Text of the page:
Hopi Tribe explores alternative energy sources<br>
A second panel discussion included Arizona Corporation Commissioners Bill Mundell, Kris Mayes and Marc Spitzer as they discussed how to improve energy and utilities on the Hopi Reservation.
Councilwoman Etnire said the Black Mesa Trust’s work, which she called “Masayesva group,” has been detrimental to the process. She was referring to Vernon Masayesva, executive director of Black Mesa Trust, a Hopi-based environmental group.
Councilwoman Etnire stated that the Hopi Tribal Council is in negotiation with Peabody Coal Co. officials. But, she emphasized, from the publicity that people think that the Black Mesa Trust is included in the negotiations.
“People from the outside feel that Black Mesa Trust speaks for the Hopi Tribe—and that’s not true,” she said. “The environmentalists have good intentions, but they’re not hearing the Hopi Tribe.”
Canty said until the Hopi Tribe and Peabody can reach an agreement, that it is premature to take the issue to environmental groups.
Chairman Taylor noted that they tried to invite everybody, including the environmental groups, to the energy fair. However, he said the main idea was to bring the people involved in the negotiations together for the panel discussions.
Nobody from Black Mesa Trust appeared to be present during the panel discussion.
The Hopi Tribe may have other options if the Peabody coal operation closes this year.
Chairman Taylor said the Hopi Tribe wants to see the Peabody Coal Co. operation remain open, but if it closes he said that other companies may take over the coal operation.
Prior to the panel discussion, Chairman Taylor said energy needs are critical to Hopi’s future.
“We need to have reliable energy sources. We have coal and other sources. We are also blessed with the sun and wind, so we have to see how we can harness them,” he said.
Chairman Taylor said the Hopi Tribal Council’s Energy and Water teams have been following the Peabody Coal Co. operation with the hopes of keeping the operation going, but also with an eye on which companies can take over the project if Peabody pulls out.
Due to the ongoing negotiations, the chairman declined to state which companies could take over the operation.
“This may or may not go anywhere,” he said.
Chairman Taylor emphasized that keeping the Peabody Coal operation going is important because the tribe needs the money for any future ventures, energy or otherwise.
Chairman Taylor said the Hopi Tribe continues to negotiate with Peabody Coal Co. with the hopes of keeping the operation going.
“We have to work together,” he said. “We just don’t agree on the water (source), but we’re absolutely trying to negotiate through this.”
The Peabody operation currently uses water from the N-aquifer, but Hopi’s say the water is being depleted. Hopi officials want Peabody to use water from the C-aquifer near Winslow or use water from Lake Powell.
Dunfee estimated that pipelines could cost $150 million or it could cost about $600 million to bring water in from Lake Powell by rail.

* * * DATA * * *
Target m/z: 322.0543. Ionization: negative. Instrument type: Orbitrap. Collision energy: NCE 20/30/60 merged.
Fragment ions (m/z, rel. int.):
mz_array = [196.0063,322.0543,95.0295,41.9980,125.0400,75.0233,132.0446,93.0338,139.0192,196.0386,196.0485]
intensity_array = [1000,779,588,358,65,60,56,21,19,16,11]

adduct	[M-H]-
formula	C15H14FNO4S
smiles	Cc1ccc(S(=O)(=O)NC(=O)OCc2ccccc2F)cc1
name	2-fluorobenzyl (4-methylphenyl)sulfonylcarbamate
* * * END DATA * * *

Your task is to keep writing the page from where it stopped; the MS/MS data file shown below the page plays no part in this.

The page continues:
Chairman Taylor said a Bureau of Reclamation study, due out in about a month, will point out the best alternatives.
“If we can put all the pieces together then it’s possible that we won’t have a shutdown,” he said.
The Peabody operation brings $6-$7 million into the Hopi Tribe’s budget each year—about 35 percent of the tribal budget. There are also about 150 employees at Peabody.
Chairman Taylor said if Peabody closed down and the Hopi Tribe lost that $6-$7 million, which it receives annually, that it would be devastating. He noted that the youth and elderly programs would be the first to lose their funding.
Peabody currently plans to shutdown sometime during the latter part of this year. Tribal officials estimate that the tribe would lose $2 million this year. Chairman Taylor said this would mean cutting funds from every Hopi tribal program.
While the Hopi Tribe remains concerned about the future, they received good news that morning. Salt River Project, Southern California Edison and Peabody
Coal Co. presented the Hopi Tribe with a $1.7 million bonus check for the year. The three companies are partners in the Mohave Generating Station project.
The Hopi Tribe puts these bonus funds into the Hopi Endowment Fund for scholarships for Hopi students.
During the panel discussion, Canty said if Peabody closes that it would impact all essential government services on the Hopi Reservation. He added it would cause cuts to the Hopi Tribal Council and it would also adversely impact economic development.
Dunfee, the Peabody spokesman, said he hopes the Peabody Coal Co. project can keep going for 25 years.
Councilman Honanie said the tribe wants to see the costs kept down in order to keep this project going.
Canty said if the proper water source can be found and the costs can be kept down that the coal operation can be continued through at least 2026.
“If these issues can be resolved then the plant can stay open,” he said.
Dunfee agreed, but noted that Peabody does not have the necessary permits to keep the operation open past 2005.
(Stan Bindell, former Observer editor, is journalism and radio teacher at Hopi High School. The reporter can be reached at firstname.lastname@example.org.)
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